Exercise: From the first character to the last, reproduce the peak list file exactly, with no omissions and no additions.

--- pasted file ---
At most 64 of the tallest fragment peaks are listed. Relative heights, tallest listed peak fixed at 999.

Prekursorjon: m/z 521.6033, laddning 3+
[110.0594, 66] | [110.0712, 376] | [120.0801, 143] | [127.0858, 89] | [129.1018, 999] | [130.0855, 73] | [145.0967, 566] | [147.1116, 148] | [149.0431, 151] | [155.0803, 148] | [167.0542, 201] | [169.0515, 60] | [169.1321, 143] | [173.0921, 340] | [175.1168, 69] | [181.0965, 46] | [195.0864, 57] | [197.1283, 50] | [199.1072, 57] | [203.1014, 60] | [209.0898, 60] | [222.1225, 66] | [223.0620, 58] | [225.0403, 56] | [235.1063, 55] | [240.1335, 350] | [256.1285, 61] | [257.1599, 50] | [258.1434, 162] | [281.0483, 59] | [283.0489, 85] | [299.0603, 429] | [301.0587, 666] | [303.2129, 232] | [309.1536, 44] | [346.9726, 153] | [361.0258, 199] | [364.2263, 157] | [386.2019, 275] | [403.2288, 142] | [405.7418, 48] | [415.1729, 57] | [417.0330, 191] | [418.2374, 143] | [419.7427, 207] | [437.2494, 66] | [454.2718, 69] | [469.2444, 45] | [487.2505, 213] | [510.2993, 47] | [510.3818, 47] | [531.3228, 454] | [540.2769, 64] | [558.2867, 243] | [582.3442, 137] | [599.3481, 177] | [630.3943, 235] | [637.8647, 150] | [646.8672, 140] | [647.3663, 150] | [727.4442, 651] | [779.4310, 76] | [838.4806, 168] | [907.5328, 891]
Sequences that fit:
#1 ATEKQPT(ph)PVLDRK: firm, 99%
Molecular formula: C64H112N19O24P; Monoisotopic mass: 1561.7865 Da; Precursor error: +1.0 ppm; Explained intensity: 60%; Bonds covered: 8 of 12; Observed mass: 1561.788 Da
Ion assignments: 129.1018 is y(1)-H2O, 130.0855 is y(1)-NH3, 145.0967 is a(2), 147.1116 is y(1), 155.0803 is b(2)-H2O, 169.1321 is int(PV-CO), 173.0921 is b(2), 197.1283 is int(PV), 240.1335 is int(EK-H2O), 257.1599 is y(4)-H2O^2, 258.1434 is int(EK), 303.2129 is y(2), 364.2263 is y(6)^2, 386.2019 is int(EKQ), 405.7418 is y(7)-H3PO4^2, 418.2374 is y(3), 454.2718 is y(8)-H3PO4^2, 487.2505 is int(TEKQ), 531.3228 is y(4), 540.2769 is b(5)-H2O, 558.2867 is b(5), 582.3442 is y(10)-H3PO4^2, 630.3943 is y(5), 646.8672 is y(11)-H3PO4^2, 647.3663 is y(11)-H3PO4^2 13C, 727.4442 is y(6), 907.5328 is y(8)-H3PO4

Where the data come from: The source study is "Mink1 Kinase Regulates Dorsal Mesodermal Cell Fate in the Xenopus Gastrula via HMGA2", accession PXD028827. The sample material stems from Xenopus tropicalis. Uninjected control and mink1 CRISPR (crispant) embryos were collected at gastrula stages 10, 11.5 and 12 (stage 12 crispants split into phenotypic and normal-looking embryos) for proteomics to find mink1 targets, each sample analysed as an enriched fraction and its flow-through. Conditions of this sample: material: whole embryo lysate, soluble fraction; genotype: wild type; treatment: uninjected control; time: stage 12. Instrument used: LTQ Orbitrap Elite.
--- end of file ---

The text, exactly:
At most 64 of the tallest fragment peaks are listed. Relative heights, tallest listed peak fixed at 999.

Prekursorjon: m/z 521.6033, laddning 3+
[110.0594, 66] | [110.0712, 376] | [120.0801, 143] | [127.0858, 89] | [129.1018, 999] | [130.0855, 73] | [145.0967, 566] | [147.1116, 148] | [149.0431, 151] | [155.0803, 148] | [167.0542, 201] | [169.0515, 60] | [169.1321, 143] | [173.0921, 340] | [175.1168, 69] | [181.0965, 46] | [195.0864, 57] | [197.1283, 50] | [199.1072, 57] | [203.1014, 60] | [209.0898, 60] | [222.1225, 66] | [223.0620, 58] | [225.0403, 56] | [235.1063, 55] | [240.1335, 350] | [256.1285, 61] | [257.1599, 50] | [258.1434, 162] | [281.0483, 59] | [283.0489, 85] | [299.0603, 429] | [301.0587, 666] | [303.2129, 232] | [309.1536, 44] | [346.9726, 153] | [361.0258, 199] | [364.2263, 157] | [386.2019, 275] | [403.2288, 142] | [405.7418, 48] | [415.1729, 57] | [417.0330, 191] | [418.2374, 143] | [419.7427, 207] | [437.2494, 66] | [454.2718, 69] | [469.2444, 45] | [487.2505, 213] | [510.2993, 47] | [510.3818, 47] | [531.3228, 454] | [540.2769, 64] | [558.2867, 243] | [582.3442, 137] | [599.3481, 177] | [630.3943, 235] | [637.8647, 150] | [646.8672, 140] | [647.3663, 150] | [727.4442, 651] | [779.4310, 76] | [838.4806, 168] | [907.5328, 891]
Sequences that fit:
#1 ATEKQPT(ph)PVLDRK: firm, 99%
Molecular formula: C64H112N19O24P; Monoisotopic mass: 1561.7865 Da; Precursor error: +1.0 ppm; Explained intensity: 60%; Bonds covered: 8 of 12; Observed mass: 1561.788 Da
Ion assignments: 129.1018 is y(1)-H2O, 130.0855 is y(1)-NH3, 145.0967 is a(2), 147.1116 is y(1), 155.0803 is b(2)-H2O, 169.1321 is int(PV-CO), 173.0921 is b(2), 197.1283 is int(PV), 240.1335 is int(EK-H2O), 257.1599 is y(4)-H2O^2, 258.1434 is int(EK), 303.2129 is y(2), 364.2263 is y(6)^2, 386.2019 is int(EKQ), 405.7418 is y(7)-H3PO4^2, 418.2374 is y(3), 454.2718 is y(8)-H3PO4^2, 487.2505 is int(TEKQ), 531.3228 is y(4), 540.2769 is b(5)-H2O, 558.2867 is b(5), 582.3442 is y(10)-H3PO4^2, 630.3943 is y(5), 646.8672 is y(11)-H3PO4^2, 647.3663 is y(11)-H3PO4^2 13C, 727.4442 is y(6), 907.5328 is y(8)-H3PO4

Where the data come from: The source study is "Mink1 Kinase Regulates Dorsal Mesodermal Cell Fate in the Xenopus Gastrula via HMGA2", accession PXD028827. The sample material stems from Xenopus tropicalis. Uninjected control and mink1 CRISPR (crispant) embryos were collected at gastrula stages 10, 11.5 and 12 (stage 12 crispants split into phenotypic and normal-looking embryos) for proteomics to find mink1 targets, each sample analysed as an enriched fraction and its flow-through. Conditions of this sample: material: whole embryo lysate, soluble fraction; genotype: wild type; treatment: uninjected control; time: stage 12. Instrument used: LTQ Orbitrap Elite.